All of this makes it sound as if I’m anti-rail, but that’s not exactly the case. Unlike others, I don’t believe that people will continue to drive as they now do, because oil prices will almost certainly skyrocket to $9 – $15 per gallon. Rail will then look attractive, and possibly (though it’s hard to imagine) like a good deal in retrospect. Honolulu is actually a city in which it makes sense to have a mass transit system – itʻs long and thin, crammed between the ocean and mountains, snaking from downtown to Pearl City, before opening up in the central plain. But this geography would have been as well served by a bus rapid transit system, which Mayor Jeremy Harris proposed, no one noticed, and Mufi Hanneman killed. The costs would have been a fraction of rail’s cost, but would include a lost auto lane in each direction – a small cost that people, foolishly in my view, are unwilling to pay.

EDUCATION

Always present on the political agenda, always given lip service, but never put in the hands of capable people, is the public school system. The voting away of the public’s right (by the public) to select the Board of Education (BOE) was a mind-boggling use of the democratic process – we (though not I) used our very empowerment to disempower ourselves. It’s true that the candidates were weak, and maybe it would have worked out if the Governor would select authentic experts  to the new appointed board, rather than the business-oriented members that now sit on the BOE.

It’s too early to say exactly what the effect of the new board will be, but the programs already in motion have put incredible strain on the schools – some of which, but probably not all of which, they need. Apart from the BOE, the DOE’s organizational chart is so hierarchical that it takes a pamphlet (or something more like a small book) to merely display it. As an outsider, it’s difficult to say what exactly the effect of these layers is, but it’s clear that the gap between policy-makers (especially  on the federal level) and students in the classroom is a large one. In my years of observing the DOE from inside and out, many of the unnoticed aspects of institutional culture are where the problems lie: the relation between teachers (many of whom are brought in to fill in because of the high turnover of teachers), home life, and societal culture (how many people are actually reading these days?) are all factors that remain unmeasured for the most part, and contribute as much to student performance as teaching methodology.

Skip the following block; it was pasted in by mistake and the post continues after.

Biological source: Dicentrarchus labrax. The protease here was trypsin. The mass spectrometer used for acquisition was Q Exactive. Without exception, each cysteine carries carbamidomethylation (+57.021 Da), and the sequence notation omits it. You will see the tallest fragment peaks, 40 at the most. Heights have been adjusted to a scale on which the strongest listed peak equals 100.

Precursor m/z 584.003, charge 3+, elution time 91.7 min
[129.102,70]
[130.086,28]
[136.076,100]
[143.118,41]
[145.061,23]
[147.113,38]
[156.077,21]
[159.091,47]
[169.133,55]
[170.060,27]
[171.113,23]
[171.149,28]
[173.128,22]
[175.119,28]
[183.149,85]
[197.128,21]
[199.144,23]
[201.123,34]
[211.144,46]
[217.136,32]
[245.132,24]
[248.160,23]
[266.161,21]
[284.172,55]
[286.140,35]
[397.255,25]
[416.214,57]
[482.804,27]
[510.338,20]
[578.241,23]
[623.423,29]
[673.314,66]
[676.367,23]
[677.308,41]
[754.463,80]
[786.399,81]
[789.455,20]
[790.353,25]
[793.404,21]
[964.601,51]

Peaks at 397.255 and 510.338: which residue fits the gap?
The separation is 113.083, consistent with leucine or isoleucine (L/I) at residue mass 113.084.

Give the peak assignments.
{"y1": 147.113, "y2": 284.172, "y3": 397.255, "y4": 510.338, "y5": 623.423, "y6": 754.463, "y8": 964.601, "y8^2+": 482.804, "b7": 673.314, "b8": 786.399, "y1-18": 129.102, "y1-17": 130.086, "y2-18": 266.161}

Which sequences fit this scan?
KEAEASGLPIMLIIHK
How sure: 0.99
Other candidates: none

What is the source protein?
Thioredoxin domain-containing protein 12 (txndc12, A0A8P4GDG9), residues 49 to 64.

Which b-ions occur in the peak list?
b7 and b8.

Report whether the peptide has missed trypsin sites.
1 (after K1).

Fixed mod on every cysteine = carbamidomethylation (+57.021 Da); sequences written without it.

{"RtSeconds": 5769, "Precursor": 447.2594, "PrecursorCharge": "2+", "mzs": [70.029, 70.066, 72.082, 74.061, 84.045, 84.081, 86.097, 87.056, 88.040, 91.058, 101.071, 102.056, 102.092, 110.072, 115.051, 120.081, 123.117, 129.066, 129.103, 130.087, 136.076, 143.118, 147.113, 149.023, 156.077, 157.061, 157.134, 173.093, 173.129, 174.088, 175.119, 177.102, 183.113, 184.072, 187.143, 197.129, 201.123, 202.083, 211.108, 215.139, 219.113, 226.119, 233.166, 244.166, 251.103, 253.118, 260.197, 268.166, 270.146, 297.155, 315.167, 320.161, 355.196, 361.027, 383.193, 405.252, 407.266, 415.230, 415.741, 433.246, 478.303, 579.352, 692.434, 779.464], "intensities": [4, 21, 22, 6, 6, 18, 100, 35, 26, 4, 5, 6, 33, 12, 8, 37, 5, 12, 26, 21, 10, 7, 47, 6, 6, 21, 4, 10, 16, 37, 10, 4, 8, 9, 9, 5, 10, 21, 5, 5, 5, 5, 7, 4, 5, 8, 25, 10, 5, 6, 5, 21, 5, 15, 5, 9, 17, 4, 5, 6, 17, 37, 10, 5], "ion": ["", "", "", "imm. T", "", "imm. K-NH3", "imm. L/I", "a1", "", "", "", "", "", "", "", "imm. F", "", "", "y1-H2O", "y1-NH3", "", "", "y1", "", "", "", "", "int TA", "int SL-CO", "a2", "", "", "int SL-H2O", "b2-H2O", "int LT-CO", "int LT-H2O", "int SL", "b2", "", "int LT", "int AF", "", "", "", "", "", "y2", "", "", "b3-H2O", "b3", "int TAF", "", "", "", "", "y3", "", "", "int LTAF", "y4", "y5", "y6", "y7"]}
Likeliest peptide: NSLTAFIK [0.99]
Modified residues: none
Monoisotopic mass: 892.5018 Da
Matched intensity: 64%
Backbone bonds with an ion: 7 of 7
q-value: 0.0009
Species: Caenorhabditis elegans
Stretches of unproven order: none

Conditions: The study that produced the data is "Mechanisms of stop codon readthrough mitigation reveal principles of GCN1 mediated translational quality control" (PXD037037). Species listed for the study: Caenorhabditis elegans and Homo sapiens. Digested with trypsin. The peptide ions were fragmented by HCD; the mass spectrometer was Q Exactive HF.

The furloughs were a hot topic a couple of years ago, and Lingle’s campaign for Senate will hinge on the public perception of this decision. She was lucky, because test results actually went up that year, but public outrage was high and she was protected by being in her second term. My view is that history will look more kindly on her – she was being consistent, every department took a cut with no exceptions, but the public may still feel that their children’s schools should have been an exception.

POLITICS (I.E., POLITICIANS)

One political observer said to me recently that today’s local politicians have “no vision.” I think this is true, and it may be a result of the times. I mean that in two ways. On the one hand, few seem able to predict even the near future at this historical moment. Even fundamental assumptions such as the dominance of tourism, can’t be taken from granted as global warming threatens our beaches, and hotel executives pay no attention to the phenomenon. I’m no fan of Lingle, but at least she executed an agenda for developing an infrastructure for electric cars, the result of which we see at Kahala mall and Pearlridge in the free charging stations.

Today’s politicians, by contrast, are a cult of appearance and personality. Take Tulsi Gabbard’s stunning defeat of Mufi Hanneman. The only explanation is that the public soured of his egomania (though the singing probably didn’t help), and their attention was grabbed by her striking looks and mildly interesting backstory. Gabbard grew up in a political family and so it’s no wonder she’s good at it, but where’s the vision? Caldwell seems cut from the same cloth. Mazie is as entrenched in the status quo as it’s possible to be. Until we actually look  for leaders with vision, instead of just letting ourselves be distracted by them (on the side of the road mainly), we won’t find a John Burns, a Tom Gill or even a Jeremy Harris in this or the next election.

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Making Sense of the Ceded Lands: A Historical Assessment

This article was published in the Hawaiʻi Independent during the US Supreme Court case regarding the ceded lands in 2009. Iʻm posting it here because there is no link to it on the Independent website:

A recent Honolulu Advertiser article stated that the State’s title to Hawaiʻi’s ceded lands was not in dispute in the current struggle over those lands. In her State of the State address, governor Linda Lingle said that the case was not over the State’s right to sell ceded lands, but over the title to such lands. Many assert that Hawaiians’ claim to the ceded lands is merely moral, not legal. Who is right? In this article I review the history of the ceded lands and make the case that, contrary to Lingle’s claim, Hawaiians have a legal claim to these lands.